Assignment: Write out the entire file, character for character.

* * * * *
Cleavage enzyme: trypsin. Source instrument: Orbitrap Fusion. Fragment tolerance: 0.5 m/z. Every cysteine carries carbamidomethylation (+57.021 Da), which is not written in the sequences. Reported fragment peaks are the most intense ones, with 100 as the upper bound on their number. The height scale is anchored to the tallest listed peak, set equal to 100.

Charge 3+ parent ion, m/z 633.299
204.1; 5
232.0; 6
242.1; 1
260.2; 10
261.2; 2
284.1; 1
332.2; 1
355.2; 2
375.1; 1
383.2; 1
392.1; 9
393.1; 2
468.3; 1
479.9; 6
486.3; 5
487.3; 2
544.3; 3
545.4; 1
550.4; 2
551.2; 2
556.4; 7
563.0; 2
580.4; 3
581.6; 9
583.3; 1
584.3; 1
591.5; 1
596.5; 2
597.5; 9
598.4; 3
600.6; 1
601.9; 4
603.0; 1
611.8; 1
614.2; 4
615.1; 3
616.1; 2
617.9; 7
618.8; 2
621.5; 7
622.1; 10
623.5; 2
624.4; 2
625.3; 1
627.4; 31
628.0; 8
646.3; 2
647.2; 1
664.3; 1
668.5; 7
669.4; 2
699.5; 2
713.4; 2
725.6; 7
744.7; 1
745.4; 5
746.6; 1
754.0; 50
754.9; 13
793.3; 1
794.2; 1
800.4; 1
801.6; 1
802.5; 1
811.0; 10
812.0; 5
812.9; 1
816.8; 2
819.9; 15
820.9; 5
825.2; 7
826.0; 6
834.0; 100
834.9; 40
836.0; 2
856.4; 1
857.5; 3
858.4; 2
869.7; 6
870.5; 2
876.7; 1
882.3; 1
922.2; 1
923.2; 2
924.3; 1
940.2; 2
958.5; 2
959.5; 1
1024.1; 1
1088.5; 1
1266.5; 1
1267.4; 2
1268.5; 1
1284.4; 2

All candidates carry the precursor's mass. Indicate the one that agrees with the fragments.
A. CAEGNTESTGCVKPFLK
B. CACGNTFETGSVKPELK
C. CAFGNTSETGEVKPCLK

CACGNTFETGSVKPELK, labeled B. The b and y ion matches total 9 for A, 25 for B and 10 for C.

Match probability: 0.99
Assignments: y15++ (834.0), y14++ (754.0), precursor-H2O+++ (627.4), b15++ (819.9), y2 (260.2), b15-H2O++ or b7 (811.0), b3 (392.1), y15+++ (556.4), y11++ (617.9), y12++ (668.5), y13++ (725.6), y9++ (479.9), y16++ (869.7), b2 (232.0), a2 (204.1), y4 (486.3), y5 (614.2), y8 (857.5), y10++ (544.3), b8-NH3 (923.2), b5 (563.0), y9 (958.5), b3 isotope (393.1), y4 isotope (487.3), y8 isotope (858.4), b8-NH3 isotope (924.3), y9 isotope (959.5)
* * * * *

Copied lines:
Cleavage enzyme: trypsin. Source instrument: Orbitrap Fusion. Fragment tolerance: 0.5 m/z. Every cysteine carries carbamidomethylation (+57.021 Da), which is not written in the sequences. Reported fragment peaks are the most intense ones, with 100 as the upper bound on their number. The height scale is anchored to the tallest listed peak, set equal to 100.

Charge 3+ parent ion, m/z 633.299
204.1; 5
232.0; 6
242.1; 1
260.2; 10
261.2; 2
284.1; 1
332.2; 1
355.2; 2
375.1; 1
383.2; 1
392.1; 9
393.1; 2
468.3; 1
479.9; 6
486.3; 5
487.3; 2
544.3; 3
545.4; 1
550.4; 2
551.2; 2
556.4; 7
563.0; 2
580.4; 3
581.6; 9
583.3; 1
584.3; 1
591.5; 1
596.5; 2
597.5; 9
598.4; 3
600.6; 1
601.9; 4
603.0; 1
611.8; 1
614.2; 4
615.1; 3
616.1; 2
617.9; 7
618.8; 2
621.5; 7
622.1; 10
623.5; 2
624.4; 2
625.3; 1
627.4; 31
628.0; 8
646.3; 2
647.2; 1
664.3; 1
668.5; 7
669.4; 2
699.5; 2
713.4; 2
725.6; 7
744.7; 1
745.4; 5
746.6; 1
754.0; 50
754.9; 13
793.3; 1
794.2; 1
800.4; 1
801.6; 1
802.5; 1
811.0; 10
812.0; 5
812.9; 1
816.8; 2
819.9; 15
820.9; 5
825.2; 7
826.0; 6
834.0; 100
834.9; 40
836.0; 2
856.4; 1
857.5; 3
858.4; 2
869.7; 6
870.5; 2
876.7; 1
882.3; 1
922.2; 1
923.2; 2
924.3; 1
940.2; 2
958.5; 2
959.5; 1
1024.1; 1
1088.5; 1
1266.5; 1
1267.4; 2
1268.5; 1
1284.4; 2

All candidates carry the precursor's mass. Indicate the one that agrees with the fragments.
A. CAEGNTESTGCVKPFLK
B. CACGNTFETGSVKPELK
C. CAFGNTSETGEVKPCLK

CACGNTFETGSVKPELK, labeled B. The b and y ion matches total 9 for A, 25 for B and 10 for C.

Match probability: 0.99
Assignments: y15++ (834.0), y14++ (754.0), precursor-H2O+++ (627.4), b15++ (819.9), y2 (260.2), b15-H2O++ or b7 (811.0), b3 (392.1), y15+++ (556.4), y11++ (617.9), y12++ (668.5), y13++ (725.6), y9++ (479.9), y16++ (869.7), b2 (232.0), a2 (204.1), y4 (486.3), y5 (614.2), y8 (857.5), y10++ (544.3), b8-NH3 (923.2), b5 (563.0), y9 (958.5), b3 isotope (393.1), y4 isotope (487.3), y8 isotope (858.4), b8-NH3 isotope (924.3), y9 isotope (959.5)